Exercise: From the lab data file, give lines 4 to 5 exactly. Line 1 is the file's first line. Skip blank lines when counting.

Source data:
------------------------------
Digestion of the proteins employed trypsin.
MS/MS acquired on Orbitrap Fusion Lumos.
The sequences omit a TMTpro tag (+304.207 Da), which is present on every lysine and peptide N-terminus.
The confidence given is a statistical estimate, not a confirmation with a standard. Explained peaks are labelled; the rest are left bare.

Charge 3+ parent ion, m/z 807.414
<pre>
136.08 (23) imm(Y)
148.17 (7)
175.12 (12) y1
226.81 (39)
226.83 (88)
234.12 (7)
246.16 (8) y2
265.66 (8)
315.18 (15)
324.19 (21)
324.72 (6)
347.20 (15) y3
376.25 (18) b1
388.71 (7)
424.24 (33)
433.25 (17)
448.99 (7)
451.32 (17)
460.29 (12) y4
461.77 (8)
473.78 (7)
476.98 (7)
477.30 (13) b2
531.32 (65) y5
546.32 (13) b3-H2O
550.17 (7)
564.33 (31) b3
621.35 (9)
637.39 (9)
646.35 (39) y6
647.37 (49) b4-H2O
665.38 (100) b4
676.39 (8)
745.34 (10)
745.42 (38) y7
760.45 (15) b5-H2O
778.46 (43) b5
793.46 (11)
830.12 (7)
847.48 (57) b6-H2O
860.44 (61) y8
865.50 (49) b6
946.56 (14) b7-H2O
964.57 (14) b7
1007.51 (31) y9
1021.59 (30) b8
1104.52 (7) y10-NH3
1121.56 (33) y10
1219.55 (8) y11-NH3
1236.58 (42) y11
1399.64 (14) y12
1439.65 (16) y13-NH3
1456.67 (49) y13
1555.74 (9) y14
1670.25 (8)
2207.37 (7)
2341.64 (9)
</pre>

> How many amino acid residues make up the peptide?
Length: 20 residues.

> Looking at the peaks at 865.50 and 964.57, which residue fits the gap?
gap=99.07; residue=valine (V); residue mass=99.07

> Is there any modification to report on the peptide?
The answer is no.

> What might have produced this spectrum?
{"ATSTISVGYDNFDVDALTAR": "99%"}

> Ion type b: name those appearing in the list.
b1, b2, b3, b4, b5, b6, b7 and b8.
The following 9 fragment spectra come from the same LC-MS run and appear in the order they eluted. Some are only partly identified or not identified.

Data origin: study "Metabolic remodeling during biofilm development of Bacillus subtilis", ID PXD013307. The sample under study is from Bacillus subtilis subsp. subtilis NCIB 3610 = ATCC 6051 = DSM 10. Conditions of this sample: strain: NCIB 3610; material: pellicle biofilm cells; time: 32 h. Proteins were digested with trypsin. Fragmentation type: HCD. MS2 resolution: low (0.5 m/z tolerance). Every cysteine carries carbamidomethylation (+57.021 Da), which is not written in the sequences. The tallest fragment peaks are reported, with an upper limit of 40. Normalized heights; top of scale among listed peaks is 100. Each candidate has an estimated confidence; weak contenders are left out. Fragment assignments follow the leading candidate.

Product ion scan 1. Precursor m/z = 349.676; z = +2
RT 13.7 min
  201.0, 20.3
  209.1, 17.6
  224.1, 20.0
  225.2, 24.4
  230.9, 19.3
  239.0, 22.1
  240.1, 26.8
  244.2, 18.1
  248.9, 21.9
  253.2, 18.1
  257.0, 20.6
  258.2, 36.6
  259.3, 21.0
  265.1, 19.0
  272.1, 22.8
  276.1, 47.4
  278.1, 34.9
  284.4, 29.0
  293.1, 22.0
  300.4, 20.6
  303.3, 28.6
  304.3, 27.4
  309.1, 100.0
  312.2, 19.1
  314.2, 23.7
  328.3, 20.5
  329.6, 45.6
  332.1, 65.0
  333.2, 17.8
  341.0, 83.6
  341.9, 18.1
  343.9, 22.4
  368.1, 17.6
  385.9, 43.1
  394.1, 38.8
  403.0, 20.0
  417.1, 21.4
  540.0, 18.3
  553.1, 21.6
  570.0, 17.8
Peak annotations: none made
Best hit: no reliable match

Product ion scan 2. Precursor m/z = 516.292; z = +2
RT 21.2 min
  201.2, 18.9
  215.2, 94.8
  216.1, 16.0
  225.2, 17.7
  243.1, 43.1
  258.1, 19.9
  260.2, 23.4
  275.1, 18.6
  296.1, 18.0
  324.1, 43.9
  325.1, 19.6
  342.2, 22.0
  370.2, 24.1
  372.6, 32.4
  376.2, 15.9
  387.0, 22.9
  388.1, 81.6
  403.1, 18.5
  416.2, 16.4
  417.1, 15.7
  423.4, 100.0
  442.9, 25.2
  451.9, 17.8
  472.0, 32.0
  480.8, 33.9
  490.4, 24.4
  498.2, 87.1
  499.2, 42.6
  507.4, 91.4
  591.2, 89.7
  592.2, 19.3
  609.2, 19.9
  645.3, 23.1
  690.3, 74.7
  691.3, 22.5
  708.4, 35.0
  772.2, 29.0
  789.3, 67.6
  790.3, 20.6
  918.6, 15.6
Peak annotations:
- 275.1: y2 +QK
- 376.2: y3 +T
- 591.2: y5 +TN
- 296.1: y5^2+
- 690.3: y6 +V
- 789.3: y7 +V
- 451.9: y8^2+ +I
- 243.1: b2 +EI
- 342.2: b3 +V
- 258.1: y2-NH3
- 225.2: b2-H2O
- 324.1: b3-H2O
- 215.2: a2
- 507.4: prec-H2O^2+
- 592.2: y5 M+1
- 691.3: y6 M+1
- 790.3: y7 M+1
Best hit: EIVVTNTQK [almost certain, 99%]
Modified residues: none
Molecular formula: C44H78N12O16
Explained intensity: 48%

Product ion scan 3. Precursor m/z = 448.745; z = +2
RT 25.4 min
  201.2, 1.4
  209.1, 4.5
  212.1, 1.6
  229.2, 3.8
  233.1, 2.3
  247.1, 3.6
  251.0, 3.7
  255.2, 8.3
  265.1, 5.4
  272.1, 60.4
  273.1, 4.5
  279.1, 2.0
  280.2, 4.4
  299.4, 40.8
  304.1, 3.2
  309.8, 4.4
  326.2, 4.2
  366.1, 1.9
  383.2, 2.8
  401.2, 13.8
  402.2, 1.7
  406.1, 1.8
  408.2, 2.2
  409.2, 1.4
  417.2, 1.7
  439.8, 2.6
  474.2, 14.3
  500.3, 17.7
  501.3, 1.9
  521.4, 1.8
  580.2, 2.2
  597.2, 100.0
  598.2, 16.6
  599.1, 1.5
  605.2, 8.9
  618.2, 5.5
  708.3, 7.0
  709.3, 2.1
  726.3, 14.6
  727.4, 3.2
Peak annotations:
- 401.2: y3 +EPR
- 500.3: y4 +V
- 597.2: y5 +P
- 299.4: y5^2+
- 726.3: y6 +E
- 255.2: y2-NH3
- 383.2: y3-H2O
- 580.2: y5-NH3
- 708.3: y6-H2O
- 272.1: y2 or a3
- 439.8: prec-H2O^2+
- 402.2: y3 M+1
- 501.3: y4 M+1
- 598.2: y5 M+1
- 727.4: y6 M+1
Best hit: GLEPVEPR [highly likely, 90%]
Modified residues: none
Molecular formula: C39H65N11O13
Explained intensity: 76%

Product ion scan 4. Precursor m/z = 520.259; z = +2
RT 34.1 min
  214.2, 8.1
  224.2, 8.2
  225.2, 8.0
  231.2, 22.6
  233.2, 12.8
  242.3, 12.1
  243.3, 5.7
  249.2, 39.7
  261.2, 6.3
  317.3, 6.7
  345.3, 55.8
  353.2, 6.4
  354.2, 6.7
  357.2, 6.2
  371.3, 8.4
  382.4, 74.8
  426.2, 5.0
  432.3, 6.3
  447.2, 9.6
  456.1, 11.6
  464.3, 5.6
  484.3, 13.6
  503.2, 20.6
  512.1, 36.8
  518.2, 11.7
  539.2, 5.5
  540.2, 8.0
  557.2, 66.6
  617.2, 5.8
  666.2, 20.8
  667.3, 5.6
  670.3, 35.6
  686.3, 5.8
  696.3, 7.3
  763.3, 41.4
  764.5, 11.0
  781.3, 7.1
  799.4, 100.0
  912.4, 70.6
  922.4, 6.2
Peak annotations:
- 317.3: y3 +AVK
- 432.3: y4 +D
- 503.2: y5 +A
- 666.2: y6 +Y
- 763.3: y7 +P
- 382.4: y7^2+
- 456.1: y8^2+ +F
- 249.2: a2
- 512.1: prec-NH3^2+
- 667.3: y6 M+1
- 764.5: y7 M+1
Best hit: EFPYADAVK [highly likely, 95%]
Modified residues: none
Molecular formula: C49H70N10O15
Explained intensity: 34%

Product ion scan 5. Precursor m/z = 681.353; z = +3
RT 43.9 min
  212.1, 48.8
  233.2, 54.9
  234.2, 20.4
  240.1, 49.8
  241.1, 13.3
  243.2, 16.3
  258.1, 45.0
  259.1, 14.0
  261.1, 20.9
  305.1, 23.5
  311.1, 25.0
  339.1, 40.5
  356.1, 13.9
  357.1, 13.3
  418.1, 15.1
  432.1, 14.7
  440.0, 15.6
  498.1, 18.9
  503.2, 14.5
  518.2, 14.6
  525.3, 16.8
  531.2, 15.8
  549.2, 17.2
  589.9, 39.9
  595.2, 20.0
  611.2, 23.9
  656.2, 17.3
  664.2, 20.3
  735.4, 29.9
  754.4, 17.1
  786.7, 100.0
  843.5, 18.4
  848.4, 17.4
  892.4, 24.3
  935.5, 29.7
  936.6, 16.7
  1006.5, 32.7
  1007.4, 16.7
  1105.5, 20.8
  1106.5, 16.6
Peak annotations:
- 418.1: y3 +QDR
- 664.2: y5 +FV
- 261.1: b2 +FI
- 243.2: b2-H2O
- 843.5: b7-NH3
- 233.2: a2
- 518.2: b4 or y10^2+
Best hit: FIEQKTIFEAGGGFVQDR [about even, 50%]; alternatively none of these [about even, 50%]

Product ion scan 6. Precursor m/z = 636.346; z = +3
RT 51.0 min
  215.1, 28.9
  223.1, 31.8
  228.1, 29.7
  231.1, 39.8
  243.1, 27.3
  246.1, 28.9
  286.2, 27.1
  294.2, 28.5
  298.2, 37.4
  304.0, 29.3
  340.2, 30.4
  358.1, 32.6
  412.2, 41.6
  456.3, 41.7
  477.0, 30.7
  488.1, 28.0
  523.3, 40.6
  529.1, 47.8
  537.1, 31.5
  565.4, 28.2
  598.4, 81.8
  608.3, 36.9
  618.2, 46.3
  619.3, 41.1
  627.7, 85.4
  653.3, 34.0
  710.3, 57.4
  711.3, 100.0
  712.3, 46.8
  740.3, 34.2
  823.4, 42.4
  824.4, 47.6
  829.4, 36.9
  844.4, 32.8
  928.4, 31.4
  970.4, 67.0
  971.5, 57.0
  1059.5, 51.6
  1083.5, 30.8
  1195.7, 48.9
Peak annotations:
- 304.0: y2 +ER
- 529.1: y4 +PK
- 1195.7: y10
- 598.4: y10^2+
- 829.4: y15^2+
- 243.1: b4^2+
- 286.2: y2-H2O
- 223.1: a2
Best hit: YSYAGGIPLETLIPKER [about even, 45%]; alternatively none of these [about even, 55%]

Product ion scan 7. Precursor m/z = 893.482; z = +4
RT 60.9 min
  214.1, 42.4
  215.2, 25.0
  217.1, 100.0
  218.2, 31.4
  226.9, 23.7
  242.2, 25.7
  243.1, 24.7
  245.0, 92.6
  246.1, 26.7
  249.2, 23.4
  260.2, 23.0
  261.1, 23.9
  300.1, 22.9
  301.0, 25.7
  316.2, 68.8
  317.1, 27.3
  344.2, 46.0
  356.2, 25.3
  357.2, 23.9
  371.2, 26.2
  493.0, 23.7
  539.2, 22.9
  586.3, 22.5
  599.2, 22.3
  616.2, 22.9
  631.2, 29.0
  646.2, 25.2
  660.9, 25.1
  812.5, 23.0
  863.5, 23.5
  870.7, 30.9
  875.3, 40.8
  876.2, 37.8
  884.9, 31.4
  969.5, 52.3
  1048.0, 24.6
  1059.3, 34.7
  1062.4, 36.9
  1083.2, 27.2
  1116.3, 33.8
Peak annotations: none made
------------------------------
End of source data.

The confidence given is a statistical estimate, not a confirmation with a standard. Explained peaks are labelled; the rest are left bare.

Charge 3+ parent ion, m/z 807.414